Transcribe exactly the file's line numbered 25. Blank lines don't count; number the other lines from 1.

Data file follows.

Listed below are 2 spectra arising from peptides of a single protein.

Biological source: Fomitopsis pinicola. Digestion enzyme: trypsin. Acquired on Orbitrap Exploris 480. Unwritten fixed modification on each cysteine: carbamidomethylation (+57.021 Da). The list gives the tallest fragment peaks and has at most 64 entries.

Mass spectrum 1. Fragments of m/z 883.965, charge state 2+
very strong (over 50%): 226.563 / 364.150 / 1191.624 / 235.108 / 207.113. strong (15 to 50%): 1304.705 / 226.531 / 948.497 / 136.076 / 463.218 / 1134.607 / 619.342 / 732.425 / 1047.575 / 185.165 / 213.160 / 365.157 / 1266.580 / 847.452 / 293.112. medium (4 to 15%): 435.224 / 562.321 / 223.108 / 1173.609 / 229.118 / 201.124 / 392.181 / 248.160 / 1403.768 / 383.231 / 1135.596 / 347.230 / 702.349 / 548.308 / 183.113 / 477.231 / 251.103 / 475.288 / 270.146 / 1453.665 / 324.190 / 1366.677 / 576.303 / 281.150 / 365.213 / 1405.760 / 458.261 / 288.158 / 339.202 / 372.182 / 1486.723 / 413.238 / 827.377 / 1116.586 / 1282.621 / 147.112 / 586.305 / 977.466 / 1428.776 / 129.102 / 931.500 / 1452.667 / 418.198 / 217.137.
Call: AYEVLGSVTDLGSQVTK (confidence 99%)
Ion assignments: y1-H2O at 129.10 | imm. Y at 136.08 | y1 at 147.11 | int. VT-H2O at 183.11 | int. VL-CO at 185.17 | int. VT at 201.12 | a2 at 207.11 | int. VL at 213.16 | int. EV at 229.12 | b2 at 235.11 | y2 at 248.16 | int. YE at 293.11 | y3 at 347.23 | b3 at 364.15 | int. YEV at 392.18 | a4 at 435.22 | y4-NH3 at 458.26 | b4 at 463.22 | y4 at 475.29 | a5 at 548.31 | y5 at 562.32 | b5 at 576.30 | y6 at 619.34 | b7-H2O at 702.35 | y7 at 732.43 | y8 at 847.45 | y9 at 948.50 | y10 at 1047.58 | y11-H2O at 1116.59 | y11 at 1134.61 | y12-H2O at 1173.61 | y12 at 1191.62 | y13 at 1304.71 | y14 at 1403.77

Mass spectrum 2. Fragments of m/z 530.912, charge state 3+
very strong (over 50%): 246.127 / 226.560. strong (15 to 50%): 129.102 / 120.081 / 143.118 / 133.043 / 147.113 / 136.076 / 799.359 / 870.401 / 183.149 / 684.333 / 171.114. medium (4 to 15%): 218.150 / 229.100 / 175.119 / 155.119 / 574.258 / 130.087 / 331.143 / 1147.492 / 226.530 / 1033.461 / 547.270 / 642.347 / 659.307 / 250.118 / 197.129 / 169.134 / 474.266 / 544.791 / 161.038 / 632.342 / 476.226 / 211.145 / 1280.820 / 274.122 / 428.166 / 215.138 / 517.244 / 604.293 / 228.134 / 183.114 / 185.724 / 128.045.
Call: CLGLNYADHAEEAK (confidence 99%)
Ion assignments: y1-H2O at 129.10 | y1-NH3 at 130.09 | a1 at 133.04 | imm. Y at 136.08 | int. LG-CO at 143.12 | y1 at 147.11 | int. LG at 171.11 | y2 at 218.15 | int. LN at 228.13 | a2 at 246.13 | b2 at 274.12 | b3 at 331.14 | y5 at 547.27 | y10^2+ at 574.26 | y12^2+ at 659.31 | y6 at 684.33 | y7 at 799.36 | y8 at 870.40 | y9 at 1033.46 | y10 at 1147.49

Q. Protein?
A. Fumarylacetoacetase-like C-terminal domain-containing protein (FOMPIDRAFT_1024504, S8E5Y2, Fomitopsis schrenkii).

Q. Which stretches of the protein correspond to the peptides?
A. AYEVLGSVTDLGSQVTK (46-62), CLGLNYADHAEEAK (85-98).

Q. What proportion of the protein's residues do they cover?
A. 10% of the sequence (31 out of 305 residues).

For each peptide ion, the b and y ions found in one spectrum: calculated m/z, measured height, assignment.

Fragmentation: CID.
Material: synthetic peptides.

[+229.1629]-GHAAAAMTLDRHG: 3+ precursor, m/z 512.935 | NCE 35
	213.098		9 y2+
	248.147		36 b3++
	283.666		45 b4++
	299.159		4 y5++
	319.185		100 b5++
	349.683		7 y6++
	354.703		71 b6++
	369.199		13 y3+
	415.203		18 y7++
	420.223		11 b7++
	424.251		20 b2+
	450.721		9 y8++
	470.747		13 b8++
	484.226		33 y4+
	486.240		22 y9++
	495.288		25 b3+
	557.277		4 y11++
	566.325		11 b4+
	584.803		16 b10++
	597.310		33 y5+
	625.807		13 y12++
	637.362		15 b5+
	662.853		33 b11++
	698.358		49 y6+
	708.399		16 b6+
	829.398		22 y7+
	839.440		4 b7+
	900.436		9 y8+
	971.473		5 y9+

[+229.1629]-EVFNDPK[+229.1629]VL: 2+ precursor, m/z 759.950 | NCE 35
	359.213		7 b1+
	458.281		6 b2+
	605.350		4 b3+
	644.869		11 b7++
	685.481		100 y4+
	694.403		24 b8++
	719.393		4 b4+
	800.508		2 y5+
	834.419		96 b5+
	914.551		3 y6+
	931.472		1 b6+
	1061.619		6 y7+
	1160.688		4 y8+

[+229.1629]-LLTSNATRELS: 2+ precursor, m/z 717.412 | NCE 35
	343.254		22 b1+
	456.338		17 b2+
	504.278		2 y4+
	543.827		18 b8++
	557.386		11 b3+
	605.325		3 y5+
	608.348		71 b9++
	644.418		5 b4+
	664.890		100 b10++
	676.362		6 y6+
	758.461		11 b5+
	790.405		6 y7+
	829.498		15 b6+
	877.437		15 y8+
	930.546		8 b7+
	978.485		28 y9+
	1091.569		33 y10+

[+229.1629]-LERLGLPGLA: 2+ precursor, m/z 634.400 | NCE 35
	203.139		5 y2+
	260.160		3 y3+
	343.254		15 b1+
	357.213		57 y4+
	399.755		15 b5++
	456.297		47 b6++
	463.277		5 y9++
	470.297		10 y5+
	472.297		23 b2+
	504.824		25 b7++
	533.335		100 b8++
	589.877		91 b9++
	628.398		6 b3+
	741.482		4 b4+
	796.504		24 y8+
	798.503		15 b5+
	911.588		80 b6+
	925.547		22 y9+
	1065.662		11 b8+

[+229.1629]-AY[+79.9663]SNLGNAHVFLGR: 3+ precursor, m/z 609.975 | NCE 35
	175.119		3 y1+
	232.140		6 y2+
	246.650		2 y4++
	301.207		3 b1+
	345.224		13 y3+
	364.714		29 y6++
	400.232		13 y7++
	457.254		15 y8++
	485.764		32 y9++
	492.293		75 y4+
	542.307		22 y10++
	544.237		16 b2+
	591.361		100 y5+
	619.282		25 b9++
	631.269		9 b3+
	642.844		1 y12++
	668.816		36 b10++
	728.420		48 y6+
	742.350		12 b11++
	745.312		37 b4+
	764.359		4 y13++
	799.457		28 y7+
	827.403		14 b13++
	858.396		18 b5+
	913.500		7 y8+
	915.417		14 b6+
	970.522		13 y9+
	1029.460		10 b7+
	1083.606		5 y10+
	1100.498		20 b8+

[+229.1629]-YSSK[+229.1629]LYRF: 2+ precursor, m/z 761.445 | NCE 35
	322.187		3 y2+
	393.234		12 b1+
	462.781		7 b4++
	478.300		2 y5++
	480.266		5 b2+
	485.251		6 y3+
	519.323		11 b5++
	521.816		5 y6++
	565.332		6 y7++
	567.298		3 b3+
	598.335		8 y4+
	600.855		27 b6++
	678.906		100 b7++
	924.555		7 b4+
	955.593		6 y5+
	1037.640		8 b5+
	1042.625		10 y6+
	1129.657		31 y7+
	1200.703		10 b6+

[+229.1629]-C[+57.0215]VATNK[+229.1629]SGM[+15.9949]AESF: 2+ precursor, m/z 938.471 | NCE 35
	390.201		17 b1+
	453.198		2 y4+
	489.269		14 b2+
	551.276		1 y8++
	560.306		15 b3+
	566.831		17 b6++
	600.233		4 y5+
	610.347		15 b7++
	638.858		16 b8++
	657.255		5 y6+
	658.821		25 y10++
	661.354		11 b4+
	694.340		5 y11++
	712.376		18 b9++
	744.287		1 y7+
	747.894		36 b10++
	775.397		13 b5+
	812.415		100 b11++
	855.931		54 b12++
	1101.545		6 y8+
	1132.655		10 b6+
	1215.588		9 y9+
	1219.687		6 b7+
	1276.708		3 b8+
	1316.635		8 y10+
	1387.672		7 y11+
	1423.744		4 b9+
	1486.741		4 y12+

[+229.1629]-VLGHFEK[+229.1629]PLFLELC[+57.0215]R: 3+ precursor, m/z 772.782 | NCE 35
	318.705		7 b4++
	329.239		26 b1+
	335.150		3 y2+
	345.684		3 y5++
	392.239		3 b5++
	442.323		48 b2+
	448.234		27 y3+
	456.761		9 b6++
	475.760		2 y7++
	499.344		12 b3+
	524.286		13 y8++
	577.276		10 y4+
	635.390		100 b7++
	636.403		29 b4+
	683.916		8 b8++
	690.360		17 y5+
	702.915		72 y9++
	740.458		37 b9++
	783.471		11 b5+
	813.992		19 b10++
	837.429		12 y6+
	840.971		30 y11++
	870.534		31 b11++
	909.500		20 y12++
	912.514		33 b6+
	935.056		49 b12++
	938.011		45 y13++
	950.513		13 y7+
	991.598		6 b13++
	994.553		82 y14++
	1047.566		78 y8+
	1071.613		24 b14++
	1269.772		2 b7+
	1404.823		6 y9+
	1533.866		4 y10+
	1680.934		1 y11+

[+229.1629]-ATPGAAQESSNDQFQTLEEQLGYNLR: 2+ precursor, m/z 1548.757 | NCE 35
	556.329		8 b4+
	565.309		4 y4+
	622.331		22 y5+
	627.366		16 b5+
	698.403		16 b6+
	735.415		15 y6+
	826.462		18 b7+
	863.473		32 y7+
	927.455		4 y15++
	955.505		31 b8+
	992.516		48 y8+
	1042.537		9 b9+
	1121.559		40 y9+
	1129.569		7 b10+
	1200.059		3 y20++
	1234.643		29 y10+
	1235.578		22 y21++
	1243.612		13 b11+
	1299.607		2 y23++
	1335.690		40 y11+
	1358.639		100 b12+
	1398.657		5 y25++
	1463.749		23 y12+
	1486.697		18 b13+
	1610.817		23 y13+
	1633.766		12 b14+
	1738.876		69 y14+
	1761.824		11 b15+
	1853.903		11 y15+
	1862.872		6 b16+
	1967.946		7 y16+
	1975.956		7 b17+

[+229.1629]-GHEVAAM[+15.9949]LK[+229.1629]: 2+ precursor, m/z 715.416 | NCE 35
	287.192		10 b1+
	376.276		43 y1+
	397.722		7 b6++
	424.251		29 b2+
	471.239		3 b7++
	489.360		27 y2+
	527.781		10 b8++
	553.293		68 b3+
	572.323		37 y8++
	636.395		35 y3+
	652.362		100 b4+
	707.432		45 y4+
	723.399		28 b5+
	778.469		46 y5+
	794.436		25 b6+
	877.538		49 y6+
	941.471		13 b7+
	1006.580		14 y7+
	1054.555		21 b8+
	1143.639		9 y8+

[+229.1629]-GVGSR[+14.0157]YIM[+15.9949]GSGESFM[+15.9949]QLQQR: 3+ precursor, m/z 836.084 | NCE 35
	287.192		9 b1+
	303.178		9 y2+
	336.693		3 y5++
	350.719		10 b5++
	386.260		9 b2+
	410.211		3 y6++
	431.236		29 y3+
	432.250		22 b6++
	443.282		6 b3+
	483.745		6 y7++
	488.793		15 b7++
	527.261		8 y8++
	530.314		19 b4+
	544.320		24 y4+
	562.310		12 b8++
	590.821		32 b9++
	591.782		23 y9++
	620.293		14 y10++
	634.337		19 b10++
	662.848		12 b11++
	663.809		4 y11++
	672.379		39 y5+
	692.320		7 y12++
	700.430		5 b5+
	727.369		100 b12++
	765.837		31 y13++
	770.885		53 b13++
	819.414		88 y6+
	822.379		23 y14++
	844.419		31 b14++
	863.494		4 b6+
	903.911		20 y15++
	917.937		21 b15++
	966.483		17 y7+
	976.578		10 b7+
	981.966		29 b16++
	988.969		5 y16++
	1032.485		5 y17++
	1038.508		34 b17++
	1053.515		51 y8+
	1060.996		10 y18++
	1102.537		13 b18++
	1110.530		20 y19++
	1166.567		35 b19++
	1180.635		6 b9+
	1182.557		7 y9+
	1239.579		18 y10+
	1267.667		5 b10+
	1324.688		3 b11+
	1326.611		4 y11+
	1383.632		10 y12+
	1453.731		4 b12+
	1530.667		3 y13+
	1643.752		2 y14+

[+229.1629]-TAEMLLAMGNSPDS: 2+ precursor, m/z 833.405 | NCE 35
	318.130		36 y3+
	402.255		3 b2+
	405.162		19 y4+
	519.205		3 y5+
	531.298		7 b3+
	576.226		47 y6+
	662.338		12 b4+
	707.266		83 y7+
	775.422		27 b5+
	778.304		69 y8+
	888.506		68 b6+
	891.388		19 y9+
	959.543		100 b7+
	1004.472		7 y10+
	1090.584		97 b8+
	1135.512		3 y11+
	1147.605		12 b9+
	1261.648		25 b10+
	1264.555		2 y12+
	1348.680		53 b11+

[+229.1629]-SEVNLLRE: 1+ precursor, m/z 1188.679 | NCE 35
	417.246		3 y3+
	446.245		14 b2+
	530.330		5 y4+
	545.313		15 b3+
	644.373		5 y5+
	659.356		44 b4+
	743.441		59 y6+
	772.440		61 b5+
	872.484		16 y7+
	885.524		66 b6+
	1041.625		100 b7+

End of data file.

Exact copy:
	319.185		100 b5++